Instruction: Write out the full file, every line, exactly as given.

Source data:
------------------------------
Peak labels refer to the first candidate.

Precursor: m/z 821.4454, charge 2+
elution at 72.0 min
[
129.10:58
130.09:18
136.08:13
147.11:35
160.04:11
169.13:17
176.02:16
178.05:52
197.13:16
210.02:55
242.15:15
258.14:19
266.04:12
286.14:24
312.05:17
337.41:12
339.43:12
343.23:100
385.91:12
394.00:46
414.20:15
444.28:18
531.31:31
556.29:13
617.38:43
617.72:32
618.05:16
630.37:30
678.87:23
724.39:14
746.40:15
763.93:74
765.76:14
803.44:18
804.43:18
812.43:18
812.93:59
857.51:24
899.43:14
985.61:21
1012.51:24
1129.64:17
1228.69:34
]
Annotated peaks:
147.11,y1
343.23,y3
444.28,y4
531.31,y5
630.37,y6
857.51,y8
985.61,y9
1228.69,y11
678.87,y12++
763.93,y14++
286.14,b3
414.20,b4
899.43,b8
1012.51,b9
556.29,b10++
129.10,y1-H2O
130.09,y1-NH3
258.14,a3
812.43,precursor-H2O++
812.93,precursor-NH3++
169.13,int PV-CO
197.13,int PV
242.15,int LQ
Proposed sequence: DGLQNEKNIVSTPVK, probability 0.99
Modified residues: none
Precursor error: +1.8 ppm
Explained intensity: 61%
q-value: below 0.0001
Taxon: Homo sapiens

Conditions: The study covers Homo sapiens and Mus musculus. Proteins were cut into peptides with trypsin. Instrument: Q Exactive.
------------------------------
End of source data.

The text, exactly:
Peak labels refer to the first candidate.

Precursor: m/z 821.4454, charge 2+
elution at 72.0 min
[
129.10:58
130.09:18
136.08:13
147.11:35
160.04:11
169.13:17
176.02:16
178.05:52
197.13:16
210.02:55
242.15:15
258.14:19
266.04:12
286.14:24
312.05:17
337.41:12
339.43:12
343.23:100
385.91:12
394.00:46
414.20:15
444.28:18
531.31:31
556.29:13
617.38:43
617.72:32
618.05:16
630.37:30
678.87:23
724.39:14
746.40:15
763.93:74
765.76:14
803.44:18
804.43:18
812.43:18
812.93:59
857.51:24
899.43:14
985.61:21
1012.51:24
1129.64:17
1228.69:34
]
Annotated peaks:
147.11,y1
343.23,y3
444.28,y4
531.31,y5
630.37,y6
857.51,y8
985.61,y9
1228.69,y11
678.87,y12++
763.93,y14++
286.14,b3
414.20,b4
899.43,b8
1012.51,b9
556.29,b10++
129.10,y1-H2O
130.09,y1-NH3
258.14,a3
812.43,precursor-H2O++
812.93,precursor-NH3++
169.13,int PV-CO
197.13,int PV
242.15,int LQ
Proposed sequence: DGLQNEKNIVSTPVK, probability 0.99
Modified residues: none
Precursor error: +1.8 ppm
Explained intensity: 61%
q-value: below 0.0001
Taxon: Homo sapiens

Conditions: The study covers Homo sapiens and Mus musculus. Proteins were cut into peptides with trypsin. Instrument: Q Exactive.